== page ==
The relationship with Dylan began explosively. For Helm and what became The Band the venues suddenly went from small nightclubs to stadiums and amphitheaters with audiences numbering in the thousands. The joy in the music was dampened by something new they had to endure—booing. Dylan’s turn to electric instruments was met by many of his folk music devotees with hostility. Large portions of the crowd hooted the band and even threw things at the musicians.
Levon was so demoralized by the negative audience response that he quit the band. He left music altogether for a short period and went to work on an oilrig in the Gulf of Mexico.
The tempestuous period subsided over the course of the next few months. Dylan had a motorcycle accident in July 1966 and removed himself from public view. The remaining band members and he bought houses in pastoral Woodstock, New York and began playing sessions in their home which were later released as “The Basement Tapes.” The group was contracted by Capitol Records and Rick Danko persuaded Levon to come to Woodstock and return to what became The Band.
One highlight of this period was the performance of the group behind Bob Dylan at the Woody Guthrie memorial concert in January 1968. Dylan, Helm and company performed boisterous and up-tempo versions of Guthrie’s “I Ain’t Got No Home,” “Dear Mrs. Roosevelt” and “The Grand Coulee Dam.”
On July 1, 1968, The Band released its long-anticipated first album—Music From Big Pink—which became an instant sensation. Its popularity reflected a widespread desire for more authentic and truthful music after the general carelessness and excesses of psychedelia.
Dylan found in in Helm a connection to Southern musical traditions that arose from a lengthy and tempestuous history. This was especially recognizable on tunes such as “The Weight,” “Chest Fever,” and later on “Jemima Surrender” and “Up on Cripple Creek.”
The collaboration in Woodstock produced a new type of music. There was no frontman. Band members shared vocal leads and instrumentation. Many musicians also responded. Eric Clapton commented that his life changed when he heard Music From Big Pink for the first time. He was inspired to create his own group, Derek and the Dominoes. Groups like The Little River Band emerged in Australia in response to the sound of The Band.
Richard Manuel, Levon Helm, Rick Danko, Garth
Hudson and Robbie Robertson on its cover
The Band produced six studio albums before their dissolution in 1976. Music From Big Pink and their second album, The Band (1969), were the best received critically and their most popular. Later albums had a few notable songs on them, like “Don’t Do It” and “Life is a Carnival,” but weren’t nearly as intriguing as the early LPs. In truth, The Band fairly rapidly ran out of things to say.
Robbie Robertson became known as the leader of the group, since so many of the songs were credited to him. Rightly or wrongly, he felt it was time for The Band to retire and collaborated with director Martin Scorsese on a film of a final concert, held at San Francisco’s Winterland Ballroom on Thanksgiving, 1976, known as The Last Waltz.
There are conflicting accounts of the evolution and fate of The Band, but they can arguably be reduced to two: the somewhat sanitized version offered in The Last Waltz and Levon Helm’s version, as told in his book. Helm felt that Robertson effectively hijacked the group and while most of the proceeds of record sales went to Robertson, the other four members needed to tour to make a living.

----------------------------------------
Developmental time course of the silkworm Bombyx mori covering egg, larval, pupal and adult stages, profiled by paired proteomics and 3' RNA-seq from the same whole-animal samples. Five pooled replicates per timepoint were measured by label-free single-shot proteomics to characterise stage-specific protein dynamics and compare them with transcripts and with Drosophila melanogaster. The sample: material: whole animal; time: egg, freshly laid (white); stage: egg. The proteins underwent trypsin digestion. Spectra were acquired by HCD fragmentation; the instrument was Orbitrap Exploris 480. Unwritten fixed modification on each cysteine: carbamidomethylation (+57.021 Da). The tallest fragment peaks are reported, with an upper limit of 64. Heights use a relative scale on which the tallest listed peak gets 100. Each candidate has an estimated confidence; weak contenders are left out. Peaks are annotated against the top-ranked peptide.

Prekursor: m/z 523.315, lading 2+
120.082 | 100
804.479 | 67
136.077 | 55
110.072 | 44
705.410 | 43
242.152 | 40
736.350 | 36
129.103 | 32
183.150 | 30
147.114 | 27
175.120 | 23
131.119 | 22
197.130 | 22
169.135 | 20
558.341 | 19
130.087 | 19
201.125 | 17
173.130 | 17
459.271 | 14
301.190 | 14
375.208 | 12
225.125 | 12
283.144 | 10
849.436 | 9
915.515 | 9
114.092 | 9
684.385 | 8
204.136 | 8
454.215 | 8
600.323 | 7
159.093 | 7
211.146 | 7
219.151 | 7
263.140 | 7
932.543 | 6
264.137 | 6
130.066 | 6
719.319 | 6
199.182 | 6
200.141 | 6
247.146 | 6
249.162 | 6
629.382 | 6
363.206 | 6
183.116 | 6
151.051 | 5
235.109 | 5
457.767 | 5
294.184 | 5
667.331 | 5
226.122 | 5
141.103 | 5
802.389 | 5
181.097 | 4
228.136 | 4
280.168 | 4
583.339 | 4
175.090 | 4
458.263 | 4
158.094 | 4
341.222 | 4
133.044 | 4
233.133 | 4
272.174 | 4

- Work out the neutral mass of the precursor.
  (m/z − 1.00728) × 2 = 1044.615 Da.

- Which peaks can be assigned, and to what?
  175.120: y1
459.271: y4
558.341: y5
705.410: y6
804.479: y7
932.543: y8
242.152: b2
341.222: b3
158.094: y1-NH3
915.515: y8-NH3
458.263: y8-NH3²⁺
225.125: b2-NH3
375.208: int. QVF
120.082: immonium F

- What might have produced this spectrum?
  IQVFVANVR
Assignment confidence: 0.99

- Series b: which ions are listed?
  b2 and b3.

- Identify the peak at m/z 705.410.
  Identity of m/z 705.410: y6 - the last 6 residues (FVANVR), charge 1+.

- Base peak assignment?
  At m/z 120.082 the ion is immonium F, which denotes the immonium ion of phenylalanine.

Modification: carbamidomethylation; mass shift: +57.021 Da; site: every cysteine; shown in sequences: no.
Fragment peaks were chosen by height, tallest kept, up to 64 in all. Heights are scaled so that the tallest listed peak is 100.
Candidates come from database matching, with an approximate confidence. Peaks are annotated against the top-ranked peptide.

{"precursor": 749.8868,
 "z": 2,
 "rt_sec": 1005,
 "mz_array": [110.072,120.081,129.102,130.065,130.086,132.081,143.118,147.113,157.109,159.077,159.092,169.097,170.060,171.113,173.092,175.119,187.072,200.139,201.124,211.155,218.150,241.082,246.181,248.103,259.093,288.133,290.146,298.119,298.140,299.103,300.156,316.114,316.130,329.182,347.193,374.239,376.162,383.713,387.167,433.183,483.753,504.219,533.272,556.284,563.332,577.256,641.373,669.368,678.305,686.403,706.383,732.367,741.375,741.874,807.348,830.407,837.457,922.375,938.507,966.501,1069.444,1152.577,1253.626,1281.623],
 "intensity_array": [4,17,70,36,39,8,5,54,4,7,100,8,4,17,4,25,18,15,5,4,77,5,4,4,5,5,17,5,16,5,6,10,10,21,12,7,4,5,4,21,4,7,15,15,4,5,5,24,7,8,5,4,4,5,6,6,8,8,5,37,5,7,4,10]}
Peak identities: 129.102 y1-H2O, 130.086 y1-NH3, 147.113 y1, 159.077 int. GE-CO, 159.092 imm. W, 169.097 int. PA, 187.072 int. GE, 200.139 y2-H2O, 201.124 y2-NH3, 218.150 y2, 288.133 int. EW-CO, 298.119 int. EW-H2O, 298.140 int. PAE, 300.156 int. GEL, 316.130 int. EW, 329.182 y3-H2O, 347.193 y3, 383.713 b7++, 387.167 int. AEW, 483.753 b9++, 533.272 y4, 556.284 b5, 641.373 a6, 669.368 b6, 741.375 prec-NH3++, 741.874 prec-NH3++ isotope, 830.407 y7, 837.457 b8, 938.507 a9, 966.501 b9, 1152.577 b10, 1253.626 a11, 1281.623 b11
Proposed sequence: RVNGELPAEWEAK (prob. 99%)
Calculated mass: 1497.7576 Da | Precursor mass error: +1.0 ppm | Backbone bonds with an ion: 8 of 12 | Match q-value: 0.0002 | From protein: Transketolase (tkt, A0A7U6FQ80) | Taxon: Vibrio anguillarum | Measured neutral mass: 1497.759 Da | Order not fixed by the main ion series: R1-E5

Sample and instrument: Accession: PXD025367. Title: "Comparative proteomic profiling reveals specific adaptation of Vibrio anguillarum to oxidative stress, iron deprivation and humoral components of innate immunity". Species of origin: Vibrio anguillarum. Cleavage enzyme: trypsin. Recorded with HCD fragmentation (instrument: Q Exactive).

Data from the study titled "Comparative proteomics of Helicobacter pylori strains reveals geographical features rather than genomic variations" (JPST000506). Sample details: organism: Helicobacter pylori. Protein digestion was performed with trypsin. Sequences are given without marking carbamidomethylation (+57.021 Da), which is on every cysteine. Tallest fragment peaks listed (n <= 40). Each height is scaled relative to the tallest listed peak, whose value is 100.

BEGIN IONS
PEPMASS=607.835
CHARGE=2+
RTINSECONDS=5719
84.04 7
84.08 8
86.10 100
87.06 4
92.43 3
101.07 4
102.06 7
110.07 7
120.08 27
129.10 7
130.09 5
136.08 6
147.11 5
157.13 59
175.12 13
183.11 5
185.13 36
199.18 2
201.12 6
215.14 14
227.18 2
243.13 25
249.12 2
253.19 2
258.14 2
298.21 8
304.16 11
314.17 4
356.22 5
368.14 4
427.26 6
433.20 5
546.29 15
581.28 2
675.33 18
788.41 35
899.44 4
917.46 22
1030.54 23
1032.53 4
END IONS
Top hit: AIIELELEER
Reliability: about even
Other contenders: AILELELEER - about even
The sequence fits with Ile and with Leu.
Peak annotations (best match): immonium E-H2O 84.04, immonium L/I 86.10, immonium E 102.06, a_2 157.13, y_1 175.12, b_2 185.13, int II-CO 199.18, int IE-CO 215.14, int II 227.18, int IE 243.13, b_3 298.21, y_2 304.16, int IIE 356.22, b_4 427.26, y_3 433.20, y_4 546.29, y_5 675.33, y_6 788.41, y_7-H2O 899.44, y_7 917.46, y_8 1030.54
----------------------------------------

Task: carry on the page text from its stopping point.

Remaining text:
The story of The Band members after their last concert in November 1976 concert is mostly a tragic one.
In his autobiography, Helm wrote of an earlier period “If you never made a million dollars overnight, like we did, you have no concept of what it can do. We saw it ruin people—kill them! Suddenly we had all the money we needed, and people were falling over themselves to make us happy, which meant giving us all the dope we could stand. People wanted to turn us on for free, do us favors, and some of us were happy to be taken care of like that. ... I’m here to tell you that it’s a crying shame to see what success can do to some people. I’m sure it wasn’t the best thing that could have happened to the band.”
The suicide of Richard Manuel, 42, in 1986 followed years of trying to make the remains of “The Band” something other than a nostalgia group. Helm asserts that Rick Danko’s death at the end of 1999 at the age of 56 was a product of overwork resulting from the settlement that officially ended The Band twenty years earlier. The media accounts classify Danko’s death as drug-related, but he was on painkillers in part to cope with an old injury.
Helm continued to make music after The Band’s official dissolution. In 1977, he released Levon Helm and the RCO All-Stars with a great lineup of musicians including Mac Rebennack (Dr John), Donald “Duck” Dunn, Steve Cropper and Howard Johnson.
Artistically, Helm later work may not have approached the level of The Band’s at its best, but his later albums are worth listening to. Notable among his later CDs are Dirt Farmer and Electric Dirt. The sheer volume of Helm’s output is phenomenal and many pearls can be discovered by listening through them, such as “The Mountain,” his cover of a Steve Earle tune.
His daughter, Amy, who took care of him during his illness and drove back and forth to New York City for his radiation treatments, became his bandmate. When money became tight due to Helm’s treatments, the pair revived a tradition in his studio/barn called the “Midnight Ramble,” which harked back to the old minstrel shows and provided an unforgettable musical experience for all who participated.
Helm always loved to play, and he did so until the end.